Although the F1 was born in 1950 few people remember that there were two tournaments that served as the basis for its creation: The Constructors World Championship, which was played between 1925 and 1930; and the European Drivers Championship, which had editions between 1931 and 1939 with a hiatus in 1933 and 1934.
Both events were audited by the International Sports Commission from International Association of Automobile Recognized Clubs (AIACR, for its acronym in French), which over time became the International Automobile Federation.
Unlike what happens today, the champion is the one who scores the most points; at that time the monarch was the one with the fewest units. The first three had 1, 2 and 3 points, respectively. While the rest accumulated them based on the distance they covered in the Grand Prix. Those who completed 75% added 4, those who completed between 75% and 50%, 5; those that covered between 50% and 25%, 6; and those who only made a quarter, 7.
WORLD BUILDERS CHAMPIONSHIP
The Constructors' World Championship had a good initial momentum in its first three editions with calendars of between four and five races, which were the most relevant of the moment such as the 500 Miles Indianapolis and Great prizes de France, Italy, Belgium, Spain and Royal Automobile Club of Great Britain. In 1925 the crown was left for Alfa Romeo, in 1926 held Bugatti and in 1927, Delage.
In the following three years, many of these events decided not to respect the technical guidelines proposed by the AIACR and these tournaments did not have champions as the minimum of three scoring dates was not reached.
This problem forced the governing body to do new formulas to solve the regulatory issue. At first there were too many freedoms and it was decided to solve it with some limits, mainly in the weight of the vehicles and the maximum displacement of the engines. This change led to a new event for the 1930s: the European Drivers' Championship.
EUROPEAN PILOT CHAMPIONSHIP
The new tournament seasons of 1931 and 1932 were played over three GP's. The first, which was run over competitions of more than 1.500 kilometers long that required two drivers per car, visited Italy, France and Belgium. And in the remainder the first two dates of the previous year were repeated, while the closing was in Germany. Both were dominated by the Italians. In 1931 the crown was left for Ferdinando Minoia and in 1932 for the great Tazio nuvolari. Both champions were consecrated with Alfa Romeo.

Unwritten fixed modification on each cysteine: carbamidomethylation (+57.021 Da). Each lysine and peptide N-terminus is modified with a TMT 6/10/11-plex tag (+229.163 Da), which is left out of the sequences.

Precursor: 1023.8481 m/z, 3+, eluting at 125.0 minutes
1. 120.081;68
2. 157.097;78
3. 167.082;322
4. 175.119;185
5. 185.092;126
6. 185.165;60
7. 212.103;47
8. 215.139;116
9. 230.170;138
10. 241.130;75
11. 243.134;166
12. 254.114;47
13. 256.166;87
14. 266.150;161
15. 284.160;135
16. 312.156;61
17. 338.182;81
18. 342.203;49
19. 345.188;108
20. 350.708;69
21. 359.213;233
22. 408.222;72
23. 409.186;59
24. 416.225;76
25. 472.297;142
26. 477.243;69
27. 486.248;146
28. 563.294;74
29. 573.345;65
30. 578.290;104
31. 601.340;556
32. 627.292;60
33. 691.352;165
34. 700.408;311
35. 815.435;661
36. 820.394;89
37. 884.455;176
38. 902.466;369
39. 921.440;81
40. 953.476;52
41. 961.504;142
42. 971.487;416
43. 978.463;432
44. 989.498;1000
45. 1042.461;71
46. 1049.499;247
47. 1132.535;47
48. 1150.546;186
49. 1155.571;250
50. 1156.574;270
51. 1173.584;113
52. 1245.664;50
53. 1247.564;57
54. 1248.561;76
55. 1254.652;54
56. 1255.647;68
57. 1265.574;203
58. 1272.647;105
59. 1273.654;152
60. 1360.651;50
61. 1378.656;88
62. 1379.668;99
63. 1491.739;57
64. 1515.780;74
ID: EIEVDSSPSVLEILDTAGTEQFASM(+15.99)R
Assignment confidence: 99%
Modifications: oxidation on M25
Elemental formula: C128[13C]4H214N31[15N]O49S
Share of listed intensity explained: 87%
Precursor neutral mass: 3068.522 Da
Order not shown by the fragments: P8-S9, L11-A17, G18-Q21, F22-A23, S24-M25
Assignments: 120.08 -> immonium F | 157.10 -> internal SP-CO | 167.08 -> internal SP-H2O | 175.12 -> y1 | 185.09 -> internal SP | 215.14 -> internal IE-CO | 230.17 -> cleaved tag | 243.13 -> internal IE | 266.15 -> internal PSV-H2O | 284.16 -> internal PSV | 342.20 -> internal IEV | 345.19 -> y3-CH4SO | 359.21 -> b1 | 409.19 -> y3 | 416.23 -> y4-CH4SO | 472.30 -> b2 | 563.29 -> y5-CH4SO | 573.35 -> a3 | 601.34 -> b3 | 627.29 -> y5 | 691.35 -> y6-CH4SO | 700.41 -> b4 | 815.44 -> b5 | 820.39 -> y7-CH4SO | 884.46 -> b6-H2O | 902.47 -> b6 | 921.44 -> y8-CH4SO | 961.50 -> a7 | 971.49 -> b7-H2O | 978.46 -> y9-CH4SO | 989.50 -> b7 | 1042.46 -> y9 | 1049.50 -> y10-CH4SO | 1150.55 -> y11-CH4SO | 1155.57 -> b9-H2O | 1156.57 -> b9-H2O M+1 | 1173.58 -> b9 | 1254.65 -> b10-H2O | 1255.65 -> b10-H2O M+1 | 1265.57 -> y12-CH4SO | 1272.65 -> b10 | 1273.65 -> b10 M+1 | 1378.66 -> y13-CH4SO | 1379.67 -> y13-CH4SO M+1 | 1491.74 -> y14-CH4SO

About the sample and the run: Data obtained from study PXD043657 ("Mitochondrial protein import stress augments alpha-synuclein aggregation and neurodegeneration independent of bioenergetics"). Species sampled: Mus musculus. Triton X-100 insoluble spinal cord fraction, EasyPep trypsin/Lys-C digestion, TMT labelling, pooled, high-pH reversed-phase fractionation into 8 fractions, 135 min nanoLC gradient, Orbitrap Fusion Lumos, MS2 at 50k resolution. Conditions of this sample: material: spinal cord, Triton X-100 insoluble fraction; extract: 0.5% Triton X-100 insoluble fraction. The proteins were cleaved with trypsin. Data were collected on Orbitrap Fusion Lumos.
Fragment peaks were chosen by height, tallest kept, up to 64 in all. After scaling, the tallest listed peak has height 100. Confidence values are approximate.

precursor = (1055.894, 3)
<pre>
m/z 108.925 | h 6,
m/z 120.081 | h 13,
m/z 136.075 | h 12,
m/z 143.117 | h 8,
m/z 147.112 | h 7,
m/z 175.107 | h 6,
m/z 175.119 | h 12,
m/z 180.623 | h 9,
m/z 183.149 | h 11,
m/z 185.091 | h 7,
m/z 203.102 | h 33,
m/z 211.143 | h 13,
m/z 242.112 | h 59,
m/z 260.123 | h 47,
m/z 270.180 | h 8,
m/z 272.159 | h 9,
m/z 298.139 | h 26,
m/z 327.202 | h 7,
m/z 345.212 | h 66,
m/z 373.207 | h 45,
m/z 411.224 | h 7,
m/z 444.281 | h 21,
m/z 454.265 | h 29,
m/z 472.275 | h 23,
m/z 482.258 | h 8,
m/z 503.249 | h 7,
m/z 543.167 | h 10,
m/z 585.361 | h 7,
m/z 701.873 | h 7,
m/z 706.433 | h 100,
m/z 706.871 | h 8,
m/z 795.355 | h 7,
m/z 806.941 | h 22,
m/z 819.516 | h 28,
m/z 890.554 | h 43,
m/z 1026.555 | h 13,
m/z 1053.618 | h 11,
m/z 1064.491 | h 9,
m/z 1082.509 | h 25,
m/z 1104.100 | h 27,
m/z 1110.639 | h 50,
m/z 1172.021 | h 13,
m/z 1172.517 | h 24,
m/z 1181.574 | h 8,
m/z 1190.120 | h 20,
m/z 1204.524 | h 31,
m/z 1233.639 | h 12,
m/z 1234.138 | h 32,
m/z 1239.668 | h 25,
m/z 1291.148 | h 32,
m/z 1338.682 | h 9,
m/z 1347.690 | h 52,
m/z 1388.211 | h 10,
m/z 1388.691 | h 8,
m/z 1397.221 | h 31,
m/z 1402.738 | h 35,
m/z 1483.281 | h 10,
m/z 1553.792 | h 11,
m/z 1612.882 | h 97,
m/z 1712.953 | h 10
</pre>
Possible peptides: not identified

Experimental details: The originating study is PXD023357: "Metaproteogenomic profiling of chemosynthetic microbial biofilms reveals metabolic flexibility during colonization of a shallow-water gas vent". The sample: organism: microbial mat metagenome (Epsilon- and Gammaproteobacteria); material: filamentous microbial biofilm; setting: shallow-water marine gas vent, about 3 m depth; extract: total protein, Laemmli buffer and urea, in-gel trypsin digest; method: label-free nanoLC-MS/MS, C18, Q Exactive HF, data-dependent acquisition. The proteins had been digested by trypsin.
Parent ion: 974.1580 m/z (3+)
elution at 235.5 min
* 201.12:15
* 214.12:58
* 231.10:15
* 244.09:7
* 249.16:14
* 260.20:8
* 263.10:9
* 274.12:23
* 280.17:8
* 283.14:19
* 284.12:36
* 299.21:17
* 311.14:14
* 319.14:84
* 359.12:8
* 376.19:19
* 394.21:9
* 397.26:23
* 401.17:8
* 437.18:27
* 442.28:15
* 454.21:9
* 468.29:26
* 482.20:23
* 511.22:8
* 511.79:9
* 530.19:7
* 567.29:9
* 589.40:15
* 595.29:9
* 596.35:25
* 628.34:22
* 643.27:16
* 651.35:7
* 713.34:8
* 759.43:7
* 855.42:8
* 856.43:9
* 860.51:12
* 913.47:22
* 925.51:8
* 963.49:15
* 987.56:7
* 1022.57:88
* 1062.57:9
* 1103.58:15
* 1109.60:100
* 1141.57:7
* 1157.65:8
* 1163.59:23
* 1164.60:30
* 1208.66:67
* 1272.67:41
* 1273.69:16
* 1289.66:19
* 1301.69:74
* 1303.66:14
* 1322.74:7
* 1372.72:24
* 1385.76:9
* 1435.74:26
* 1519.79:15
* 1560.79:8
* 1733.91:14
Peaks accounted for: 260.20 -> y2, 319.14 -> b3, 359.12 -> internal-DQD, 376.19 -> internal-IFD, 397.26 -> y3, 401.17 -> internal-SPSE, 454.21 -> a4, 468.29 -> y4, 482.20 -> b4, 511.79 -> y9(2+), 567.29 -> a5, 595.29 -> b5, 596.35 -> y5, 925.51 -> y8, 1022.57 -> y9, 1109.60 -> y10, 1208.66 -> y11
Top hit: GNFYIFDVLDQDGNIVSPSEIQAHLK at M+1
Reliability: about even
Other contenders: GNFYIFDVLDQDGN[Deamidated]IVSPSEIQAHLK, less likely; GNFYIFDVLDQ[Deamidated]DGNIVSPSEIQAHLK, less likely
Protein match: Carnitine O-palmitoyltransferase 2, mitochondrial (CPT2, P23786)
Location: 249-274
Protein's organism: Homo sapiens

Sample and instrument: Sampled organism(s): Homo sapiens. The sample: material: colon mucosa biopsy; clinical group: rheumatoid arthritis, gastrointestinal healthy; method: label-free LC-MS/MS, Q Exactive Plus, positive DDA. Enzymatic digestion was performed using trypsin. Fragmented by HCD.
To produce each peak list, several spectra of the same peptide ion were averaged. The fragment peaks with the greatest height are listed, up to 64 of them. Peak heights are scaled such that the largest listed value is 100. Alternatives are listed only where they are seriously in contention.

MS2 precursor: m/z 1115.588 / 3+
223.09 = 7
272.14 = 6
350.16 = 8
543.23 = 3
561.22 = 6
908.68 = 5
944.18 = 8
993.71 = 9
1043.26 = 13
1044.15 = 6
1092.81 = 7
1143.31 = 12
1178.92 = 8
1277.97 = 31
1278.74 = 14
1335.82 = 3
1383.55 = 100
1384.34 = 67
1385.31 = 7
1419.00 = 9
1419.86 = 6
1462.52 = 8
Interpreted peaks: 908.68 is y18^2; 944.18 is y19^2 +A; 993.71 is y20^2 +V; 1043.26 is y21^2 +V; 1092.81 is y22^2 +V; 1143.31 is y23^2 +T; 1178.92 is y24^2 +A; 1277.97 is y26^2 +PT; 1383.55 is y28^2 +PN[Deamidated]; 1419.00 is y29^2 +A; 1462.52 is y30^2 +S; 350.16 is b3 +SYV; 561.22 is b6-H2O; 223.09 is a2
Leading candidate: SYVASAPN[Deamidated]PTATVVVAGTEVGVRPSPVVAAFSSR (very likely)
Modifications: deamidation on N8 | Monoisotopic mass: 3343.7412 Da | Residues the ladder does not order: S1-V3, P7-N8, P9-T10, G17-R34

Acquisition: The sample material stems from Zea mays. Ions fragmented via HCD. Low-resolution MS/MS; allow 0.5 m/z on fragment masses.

Although the European was based on a few competitions, during the year around twenty Grand Prix and Grand Events were disputed, as the events of those countries with the greatest automobile tradition were called.
After a hiatus in 1934 and 1935, the last stage of this event was dominated by German teams and drivers thanks to the strong financial support of Adolf Hitler, then Chancellor of Germany, who wanted German brands to demonstrate the country's power on the slopes.
Mercedes and the newly founded Auto Union accepted the challenge and there began the legend of the Silver Arrows (The cars were named so because they ran on unpainted aluminum bodies to be lighter than their rivals.)
In 1935 he consecrated Rudolf caracciola aboard a Mercedes W125, which had an engine that delivered 700 hp. The duo also celebrated in 1937 and 1938. In 1936, meanwhile, Bernd rosemeyer gave the crown to Auto Unión.
The 1939 championship was interrupted by the outbreak of the Segunda Guerra Mundial and the AIACR decided to give up the tournament, although four races had already been played.
However, for the ADAC (the Automobile Club of Germany) there was champion: Hermann Lang (Mercedes), even though he was the escort of Hermann Paul Müller (Auto Union). Perhaps his "designation" as monarch had to do with the fact that he won two races, one more than his compatriot and leader of the contest ...
Once the war conflict ended, the AIACR came back with the idea of organizing a championship with Grand Prix vehicles, although in this case of a global nature. Starting in 1946, he established a new regulatory formula that was successfully tested and was the kickoff for the new championship that began to roll in 1950. This set of rules was called Formula 1 ...